Then I called out, ‘Ready? One, two, three – go!’ With that, CRASH! All of us hit the chords as hard as possible. In the control room, Geoff had his faders – which control the volume input from the studio – way, way down at the moment of impact. Then, as the sound died away, he gradually pushed the faders up, while we kept as quiet as the proverbial church mice. In the end, they were so far up, and the microphones so live, that you could hear the air-conditioning. It took forty-five seconds to do, and we did it three or four times, building up a massive sound of piano after piano after piano, all doing the same thing. That chord was a fitting end to ‘A Day in the Life’.George Martin – From “All You Need Is Ears“, 1979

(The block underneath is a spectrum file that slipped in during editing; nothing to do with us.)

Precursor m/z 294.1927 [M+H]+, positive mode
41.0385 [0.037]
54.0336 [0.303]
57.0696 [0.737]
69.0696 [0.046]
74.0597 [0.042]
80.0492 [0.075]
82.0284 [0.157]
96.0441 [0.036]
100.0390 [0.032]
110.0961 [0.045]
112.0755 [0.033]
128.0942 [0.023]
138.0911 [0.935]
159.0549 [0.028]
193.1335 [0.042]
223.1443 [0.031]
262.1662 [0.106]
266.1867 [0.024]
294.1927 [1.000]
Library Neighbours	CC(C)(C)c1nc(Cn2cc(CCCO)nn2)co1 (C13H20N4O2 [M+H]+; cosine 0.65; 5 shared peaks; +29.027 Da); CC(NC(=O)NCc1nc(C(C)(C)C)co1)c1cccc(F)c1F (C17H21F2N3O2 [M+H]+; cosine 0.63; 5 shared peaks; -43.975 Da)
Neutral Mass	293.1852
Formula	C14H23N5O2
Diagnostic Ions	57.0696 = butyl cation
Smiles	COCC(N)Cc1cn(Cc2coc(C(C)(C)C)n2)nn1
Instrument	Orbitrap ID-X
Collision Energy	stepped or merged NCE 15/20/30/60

Following the 10 February 1967 session, in which the orchestral overdubs were added to ‘A Day In The Life’, the song was completed on this day with the recording of the final piano chord.
At the close of the 10 February session an ad-hoc choir was assembled for the recording of a hummed final note. This was felt to be not dramatic enough, and an alternative was sought.
The idea of a piano chord was eventually settled upon. Initially using three pianos, John Lennon, Paul McCartney, Ringo Starr and Mal Evans all played an E major chord. McCartney led the recording, which was captured by Geoff Emerick in the control room of Studio Two.
Paul: “Have you got your loud pedal down, Mal?”
Mal: “Which one’s that?”
Paul: “The right hand one, far right. It keeps the echo going.”
John: “Keep it down the whole time.”
Paul: “Right. On four then. One, two, three…”
The Complete Beatles Recording Sessions, Mark Lewisohn
It took nine attempts to record a satisfactory version, as the five performers had trouble hitting the chord at precisely the same time. Take seven was the longest at 59 seconds, but take nine was the best.
Three more overdubs were added to further thicken the sound. Two of these were of more pianos chords, and the third was of George Martin playing a harmonium.